AT&T and T-Mobile merger: No way to resurrect competition once it's gone
The House Subcommittee on Intellectual Property, Competition and the Internet met Thursday morning to examine the effects a merger between AT&T and T-Mobile would have on wireless competition.
AT&T, the United States' second largest wireless network, is looking to obtain federal approval to acquire the fourth largest network, T-Mobile USA in a deal that could fundamentally change the wireless telecommunications industry as it transitions into the 4G era and beyond.
The Federal Communications Commission and Department of Justice are in the process of reviewing the merger in general terms, and will block the merger if it results in raised prices or diminished competition for the wireless industry. Thursday's meeting was to inform Congress about the potential benefits of the merger.
The meeting was witnessed by AT&T President, Chairman and CEO Randal Stephenson, and Rene Obermann, CEO of Deutsche Telekom AG, the only two parties present who were fully in favor of the merger.
Other witnesses included Steven Berry, President and CEO of the Rural Cellular Association; Parul Desai Communications Policy counsel the Consumers Union (Consumer Reports); Prof. Joshua Wright of George Mason School of Law and Prof. Andrew Gavil of Howard University School of Law.
The testimony provided by Stephenson and Obermann in favor of the merger could be summed up in the following way: T-Mobile is losing hundreds of thousands of subscribers every quarter, and does not want to make the capital investment for new spectrum for an LTE buildout. AT&T's network has shot up in traffic more than 8000%, and it wants to allocate T-Mobile's wireless licenses to build out its network capacity, not unlike what it did with Qualcomm's FloTV wireless spectrum.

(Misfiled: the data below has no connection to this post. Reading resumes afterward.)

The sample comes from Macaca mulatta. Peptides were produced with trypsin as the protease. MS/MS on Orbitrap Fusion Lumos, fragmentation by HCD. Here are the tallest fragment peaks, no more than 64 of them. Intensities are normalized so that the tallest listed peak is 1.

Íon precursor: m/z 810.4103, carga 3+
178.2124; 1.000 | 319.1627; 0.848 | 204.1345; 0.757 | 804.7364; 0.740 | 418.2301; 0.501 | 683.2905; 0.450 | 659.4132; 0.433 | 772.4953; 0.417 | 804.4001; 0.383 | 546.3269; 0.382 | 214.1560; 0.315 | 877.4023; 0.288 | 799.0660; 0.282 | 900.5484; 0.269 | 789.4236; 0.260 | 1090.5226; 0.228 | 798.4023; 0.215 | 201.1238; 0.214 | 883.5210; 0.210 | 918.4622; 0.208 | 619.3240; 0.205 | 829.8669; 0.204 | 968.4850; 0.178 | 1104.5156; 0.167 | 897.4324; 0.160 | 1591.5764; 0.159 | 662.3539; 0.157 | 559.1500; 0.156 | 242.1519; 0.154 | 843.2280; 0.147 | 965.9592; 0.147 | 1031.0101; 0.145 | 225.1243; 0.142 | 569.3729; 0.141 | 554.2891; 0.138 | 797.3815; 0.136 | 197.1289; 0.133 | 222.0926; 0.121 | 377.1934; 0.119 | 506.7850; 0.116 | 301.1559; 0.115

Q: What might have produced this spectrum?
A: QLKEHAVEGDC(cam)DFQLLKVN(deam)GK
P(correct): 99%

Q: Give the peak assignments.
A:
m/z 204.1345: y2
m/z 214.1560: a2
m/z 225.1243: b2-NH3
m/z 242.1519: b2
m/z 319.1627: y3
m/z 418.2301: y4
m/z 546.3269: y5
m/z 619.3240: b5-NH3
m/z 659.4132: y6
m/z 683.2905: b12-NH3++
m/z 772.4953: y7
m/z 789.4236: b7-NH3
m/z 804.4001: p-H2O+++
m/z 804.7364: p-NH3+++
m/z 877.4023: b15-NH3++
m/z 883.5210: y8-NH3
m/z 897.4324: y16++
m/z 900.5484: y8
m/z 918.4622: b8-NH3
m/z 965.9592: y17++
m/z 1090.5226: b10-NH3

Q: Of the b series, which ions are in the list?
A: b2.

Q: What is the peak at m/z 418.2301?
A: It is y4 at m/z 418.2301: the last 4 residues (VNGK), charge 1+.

But skepticism about the merger was strong, and criticism was at times harsh.
Congressman John Conyers Jr (D-Mi), an obvious opponent of the merger, put it rather plainly: "T-Mobile is probably broke. They're pretty desperate...But [addressing Stephenson] you don't need this merger to accomplish the things you claim you need it for."
Steven Berry of the Rural Cellular Association pointed out that the merger would have negative effects well before anything positive could even happen.
"AT&T operates on GSM, and it is proposing to buy the only other national GSM provider...small GSM providers face an AT&T roaming monopoly immediately," Berry said. "The only alternatives for CDMA networks are Verizon and Sprint Nextel. This does not sound like a competitive market to me."
Joshua Wright, antitrust law professor at George Mason school of Law argued that even though T-Mobile and AT&T are both GSM operators, T-Mobile is neither a close competitor nor a maverick who offers vastly different options, conditions that would facilitate the anticompetitive theories he weighed against the merger.
Wright's assessment of the merger, however, did not consider AT&T's trade in backhaul.
Backhaul, Berry pointed out, is 30% of the cost of running cellular operations, and AT&T and Verizon Wireless own 90% of it. They made over 8 billion on the sale of backhaul last year. This is a place where AT&T could abuse its market position.
Andrew Gavil, Professor at Howard University School of Law said the deal at this point cannot yet be declared a violation of section 7 of the Clayton Act, but he is "deeply concerned" of the potentially anticompetitive reprecussions.
"I'm skeptical that a conditional approval of the merger or a regulatory settlement would be effective," Gavil said. "Why would we want to take this risk? If this merger is approved, there will be no way to resurrect the competition once it's gone...We should not go back to the days of regulated monopoly and Ma Bell."